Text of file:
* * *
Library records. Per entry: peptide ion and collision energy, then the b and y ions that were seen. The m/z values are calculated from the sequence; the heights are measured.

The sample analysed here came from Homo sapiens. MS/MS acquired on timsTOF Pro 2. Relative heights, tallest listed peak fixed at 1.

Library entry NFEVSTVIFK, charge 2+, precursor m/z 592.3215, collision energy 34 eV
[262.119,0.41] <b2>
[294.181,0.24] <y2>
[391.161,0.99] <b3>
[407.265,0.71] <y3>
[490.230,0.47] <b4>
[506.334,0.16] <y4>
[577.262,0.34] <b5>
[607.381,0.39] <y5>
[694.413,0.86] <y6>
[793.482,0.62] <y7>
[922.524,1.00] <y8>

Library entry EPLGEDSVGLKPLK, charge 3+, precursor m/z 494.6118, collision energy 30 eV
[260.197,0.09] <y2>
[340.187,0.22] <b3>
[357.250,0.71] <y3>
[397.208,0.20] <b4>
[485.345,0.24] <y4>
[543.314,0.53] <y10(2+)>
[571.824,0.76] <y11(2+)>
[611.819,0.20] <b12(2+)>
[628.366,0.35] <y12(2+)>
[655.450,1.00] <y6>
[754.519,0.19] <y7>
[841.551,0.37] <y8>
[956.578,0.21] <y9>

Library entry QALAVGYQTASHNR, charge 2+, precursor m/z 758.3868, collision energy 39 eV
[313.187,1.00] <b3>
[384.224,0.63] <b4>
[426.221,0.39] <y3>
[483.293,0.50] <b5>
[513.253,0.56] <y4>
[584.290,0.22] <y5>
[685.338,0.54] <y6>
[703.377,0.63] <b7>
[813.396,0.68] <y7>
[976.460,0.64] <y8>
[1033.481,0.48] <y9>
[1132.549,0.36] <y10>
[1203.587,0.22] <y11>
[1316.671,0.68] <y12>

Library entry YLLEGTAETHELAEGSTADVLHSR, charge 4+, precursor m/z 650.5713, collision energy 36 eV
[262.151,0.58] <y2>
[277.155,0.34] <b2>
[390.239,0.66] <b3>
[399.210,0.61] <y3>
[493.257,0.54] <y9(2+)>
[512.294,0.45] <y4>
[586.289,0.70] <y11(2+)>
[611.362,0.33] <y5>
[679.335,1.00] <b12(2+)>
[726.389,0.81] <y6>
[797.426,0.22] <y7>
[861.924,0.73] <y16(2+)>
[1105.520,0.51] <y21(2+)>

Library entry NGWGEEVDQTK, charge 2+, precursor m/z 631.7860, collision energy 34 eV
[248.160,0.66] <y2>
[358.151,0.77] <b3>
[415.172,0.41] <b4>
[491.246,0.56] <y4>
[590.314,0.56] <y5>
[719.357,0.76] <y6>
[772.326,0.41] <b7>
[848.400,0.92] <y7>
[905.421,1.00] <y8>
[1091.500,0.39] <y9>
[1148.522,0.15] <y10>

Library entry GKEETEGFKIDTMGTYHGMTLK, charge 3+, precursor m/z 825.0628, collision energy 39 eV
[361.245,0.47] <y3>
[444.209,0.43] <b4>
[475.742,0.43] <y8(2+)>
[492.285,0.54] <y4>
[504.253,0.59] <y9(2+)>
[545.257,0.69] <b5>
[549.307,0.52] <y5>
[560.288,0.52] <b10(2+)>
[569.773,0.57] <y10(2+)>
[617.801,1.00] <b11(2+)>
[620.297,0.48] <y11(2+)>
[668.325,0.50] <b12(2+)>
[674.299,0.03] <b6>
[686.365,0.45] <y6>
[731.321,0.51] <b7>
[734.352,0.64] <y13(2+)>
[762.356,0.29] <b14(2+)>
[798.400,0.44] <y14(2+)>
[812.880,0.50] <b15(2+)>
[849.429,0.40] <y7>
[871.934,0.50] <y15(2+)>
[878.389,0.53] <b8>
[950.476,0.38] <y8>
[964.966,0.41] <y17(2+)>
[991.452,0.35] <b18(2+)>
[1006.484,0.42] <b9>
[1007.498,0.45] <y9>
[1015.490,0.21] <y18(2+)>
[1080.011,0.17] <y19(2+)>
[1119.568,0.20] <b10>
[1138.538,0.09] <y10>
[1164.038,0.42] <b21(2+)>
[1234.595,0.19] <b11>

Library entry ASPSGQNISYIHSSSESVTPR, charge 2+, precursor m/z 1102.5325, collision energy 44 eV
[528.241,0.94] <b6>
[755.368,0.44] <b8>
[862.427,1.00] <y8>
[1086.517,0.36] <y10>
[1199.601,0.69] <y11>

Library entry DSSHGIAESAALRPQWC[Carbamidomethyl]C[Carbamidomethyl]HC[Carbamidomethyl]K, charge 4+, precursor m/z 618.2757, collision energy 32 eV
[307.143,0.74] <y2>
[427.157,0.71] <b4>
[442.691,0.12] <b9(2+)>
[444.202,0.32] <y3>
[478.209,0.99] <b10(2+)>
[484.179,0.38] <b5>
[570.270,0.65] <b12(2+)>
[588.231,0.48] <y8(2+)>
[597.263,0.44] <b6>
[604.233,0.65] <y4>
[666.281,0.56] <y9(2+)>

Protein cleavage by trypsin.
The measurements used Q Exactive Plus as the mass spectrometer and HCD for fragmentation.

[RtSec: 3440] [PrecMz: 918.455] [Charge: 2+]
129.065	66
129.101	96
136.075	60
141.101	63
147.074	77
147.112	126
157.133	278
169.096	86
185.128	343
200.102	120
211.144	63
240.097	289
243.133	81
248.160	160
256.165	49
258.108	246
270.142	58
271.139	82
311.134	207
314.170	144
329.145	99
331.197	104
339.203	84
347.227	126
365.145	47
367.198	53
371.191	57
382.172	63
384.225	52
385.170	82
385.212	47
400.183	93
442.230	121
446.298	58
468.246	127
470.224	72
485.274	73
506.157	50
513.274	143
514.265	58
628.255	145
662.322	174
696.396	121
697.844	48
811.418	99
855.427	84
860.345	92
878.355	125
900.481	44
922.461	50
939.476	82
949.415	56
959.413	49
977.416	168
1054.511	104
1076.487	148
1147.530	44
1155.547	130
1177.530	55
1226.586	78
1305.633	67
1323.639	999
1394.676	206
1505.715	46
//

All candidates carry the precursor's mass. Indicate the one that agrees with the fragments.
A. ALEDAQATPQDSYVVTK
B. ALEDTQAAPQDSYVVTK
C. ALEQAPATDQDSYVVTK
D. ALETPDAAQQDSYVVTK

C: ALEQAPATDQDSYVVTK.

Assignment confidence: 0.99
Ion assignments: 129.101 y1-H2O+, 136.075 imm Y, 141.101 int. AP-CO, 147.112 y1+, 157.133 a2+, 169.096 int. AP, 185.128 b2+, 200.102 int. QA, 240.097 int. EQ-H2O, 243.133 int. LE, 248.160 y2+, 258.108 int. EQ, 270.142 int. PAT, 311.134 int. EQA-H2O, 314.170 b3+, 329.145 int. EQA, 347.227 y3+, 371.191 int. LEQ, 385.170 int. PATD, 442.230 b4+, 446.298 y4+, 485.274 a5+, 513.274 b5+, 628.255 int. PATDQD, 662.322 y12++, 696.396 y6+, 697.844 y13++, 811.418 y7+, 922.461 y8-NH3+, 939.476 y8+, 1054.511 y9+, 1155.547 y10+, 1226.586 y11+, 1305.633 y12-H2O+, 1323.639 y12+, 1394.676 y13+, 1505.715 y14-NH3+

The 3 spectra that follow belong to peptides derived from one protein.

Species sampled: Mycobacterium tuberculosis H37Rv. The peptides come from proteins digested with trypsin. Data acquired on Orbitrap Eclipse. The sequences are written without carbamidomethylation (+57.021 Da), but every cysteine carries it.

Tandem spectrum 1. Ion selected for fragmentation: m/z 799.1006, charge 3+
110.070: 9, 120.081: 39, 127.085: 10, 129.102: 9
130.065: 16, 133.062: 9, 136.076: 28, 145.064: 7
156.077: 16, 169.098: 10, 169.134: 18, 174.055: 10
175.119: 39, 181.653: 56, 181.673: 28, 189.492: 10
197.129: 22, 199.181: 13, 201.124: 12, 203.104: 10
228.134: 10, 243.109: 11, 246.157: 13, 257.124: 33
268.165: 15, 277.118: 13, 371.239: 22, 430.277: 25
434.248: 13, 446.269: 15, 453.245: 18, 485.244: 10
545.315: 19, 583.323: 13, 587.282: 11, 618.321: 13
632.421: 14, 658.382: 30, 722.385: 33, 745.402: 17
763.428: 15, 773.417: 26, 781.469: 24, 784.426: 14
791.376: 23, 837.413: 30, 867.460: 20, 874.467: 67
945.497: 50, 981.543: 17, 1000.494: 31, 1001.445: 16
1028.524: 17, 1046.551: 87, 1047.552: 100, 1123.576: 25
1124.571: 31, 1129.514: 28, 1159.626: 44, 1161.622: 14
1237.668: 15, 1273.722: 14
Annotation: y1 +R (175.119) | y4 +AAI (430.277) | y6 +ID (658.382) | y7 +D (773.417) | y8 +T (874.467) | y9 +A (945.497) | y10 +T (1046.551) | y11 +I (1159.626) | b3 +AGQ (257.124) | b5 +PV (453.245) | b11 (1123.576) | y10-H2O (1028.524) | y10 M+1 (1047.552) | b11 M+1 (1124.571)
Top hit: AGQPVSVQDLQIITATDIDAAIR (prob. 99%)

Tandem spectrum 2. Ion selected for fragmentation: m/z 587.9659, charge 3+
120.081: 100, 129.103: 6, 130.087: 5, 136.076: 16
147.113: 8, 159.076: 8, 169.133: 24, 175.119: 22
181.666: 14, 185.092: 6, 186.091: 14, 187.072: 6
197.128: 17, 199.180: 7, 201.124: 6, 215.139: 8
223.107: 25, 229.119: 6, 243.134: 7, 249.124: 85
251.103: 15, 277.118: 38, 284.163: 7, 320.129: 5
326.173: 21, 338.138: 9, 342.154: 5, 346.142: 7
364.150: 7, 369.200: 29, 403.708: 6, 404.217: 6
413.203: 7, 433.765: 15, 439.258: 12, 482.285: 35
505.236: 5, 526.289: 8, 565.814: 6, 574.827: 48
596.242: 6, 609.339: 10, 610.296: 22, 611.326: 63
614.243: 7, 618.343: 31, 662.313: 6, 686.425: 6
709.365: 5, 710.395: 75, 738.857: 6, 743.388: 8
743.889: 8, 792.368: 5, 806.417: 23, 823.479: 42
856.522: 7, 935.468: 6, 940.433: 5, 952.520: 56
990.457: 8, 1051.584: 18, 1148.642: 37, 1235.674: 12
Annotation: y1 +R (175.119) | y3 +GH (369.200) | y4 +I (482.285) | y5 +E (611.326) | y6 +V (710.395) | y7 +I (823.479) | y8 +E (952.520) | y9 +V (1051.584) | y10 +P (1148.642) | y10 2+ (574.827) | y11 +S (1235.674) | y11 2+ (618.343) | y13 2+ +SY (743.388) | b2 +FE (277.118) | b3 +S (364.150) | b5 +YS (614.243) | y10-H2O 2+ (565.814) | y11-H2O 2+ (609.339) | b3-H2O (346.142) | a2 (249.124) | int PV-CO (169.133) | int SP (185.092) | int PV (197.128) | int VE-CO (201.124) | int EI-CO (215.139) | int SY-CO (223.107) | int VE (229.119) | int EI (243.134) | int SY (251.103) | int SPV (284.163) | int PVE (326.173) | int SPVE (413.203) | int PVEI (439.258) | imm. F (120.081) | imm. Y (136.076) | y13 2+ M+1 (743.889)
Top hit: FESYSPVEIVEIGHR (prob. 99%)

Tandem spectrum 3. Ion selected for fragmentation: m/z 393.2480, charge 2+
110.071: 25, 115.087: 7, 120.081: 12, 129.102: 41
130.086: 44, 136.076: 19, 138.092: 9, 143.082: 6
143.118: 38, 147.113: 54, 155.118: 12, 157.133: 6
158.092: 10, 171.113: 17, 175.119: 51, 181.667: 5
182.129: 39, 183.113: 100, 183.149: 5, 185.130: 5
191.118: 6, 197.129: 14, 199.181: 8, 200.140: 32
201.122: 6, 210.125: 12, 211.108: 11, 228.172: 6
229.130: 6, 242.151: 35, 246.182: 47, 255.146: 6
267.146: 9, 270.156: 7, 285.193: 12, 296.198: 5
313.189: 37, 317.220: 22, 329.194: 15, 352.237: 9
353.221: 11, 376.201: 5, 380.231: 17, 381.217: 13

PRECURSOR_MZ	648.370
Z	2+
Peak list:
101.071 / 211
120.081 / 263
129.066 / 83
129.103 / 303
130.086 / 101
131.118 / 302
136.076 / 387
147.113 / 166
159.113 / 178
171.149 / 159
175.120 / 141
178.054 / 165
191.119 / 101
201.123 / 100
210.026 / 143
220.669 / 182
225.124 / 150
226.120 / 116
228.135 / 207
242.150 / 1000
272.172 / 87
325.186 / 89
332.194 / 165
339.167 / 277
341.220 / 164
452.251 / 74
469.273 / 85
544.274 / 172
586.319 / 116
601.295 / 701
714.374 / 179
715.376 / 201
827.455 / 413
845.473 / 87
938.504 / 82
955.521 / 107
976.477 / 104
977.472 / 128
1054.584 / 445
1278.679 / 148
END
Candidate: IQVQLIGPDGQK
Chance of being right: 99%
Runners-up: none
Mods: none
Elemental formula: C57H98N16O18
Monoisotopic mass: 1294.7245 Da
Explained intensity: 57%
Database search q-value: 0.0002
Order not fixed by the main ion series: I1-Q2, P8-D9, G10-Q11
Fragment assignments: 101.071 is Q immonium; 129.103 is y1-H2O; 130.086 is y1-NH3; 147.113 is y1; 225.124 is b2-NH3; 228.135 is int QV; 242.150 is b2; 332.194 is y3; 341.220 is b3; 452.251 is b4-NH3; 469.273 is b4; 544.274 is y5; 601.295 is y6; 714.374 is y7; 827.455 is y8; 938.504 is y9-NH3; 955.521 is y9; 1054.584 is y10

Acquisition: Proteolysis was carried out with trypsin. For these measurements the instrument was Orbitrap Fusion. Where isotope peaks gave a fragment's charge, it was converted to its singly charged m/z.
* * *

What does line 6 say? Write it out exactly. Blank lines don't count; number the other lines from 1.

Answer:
[391.161,0.99] <b3>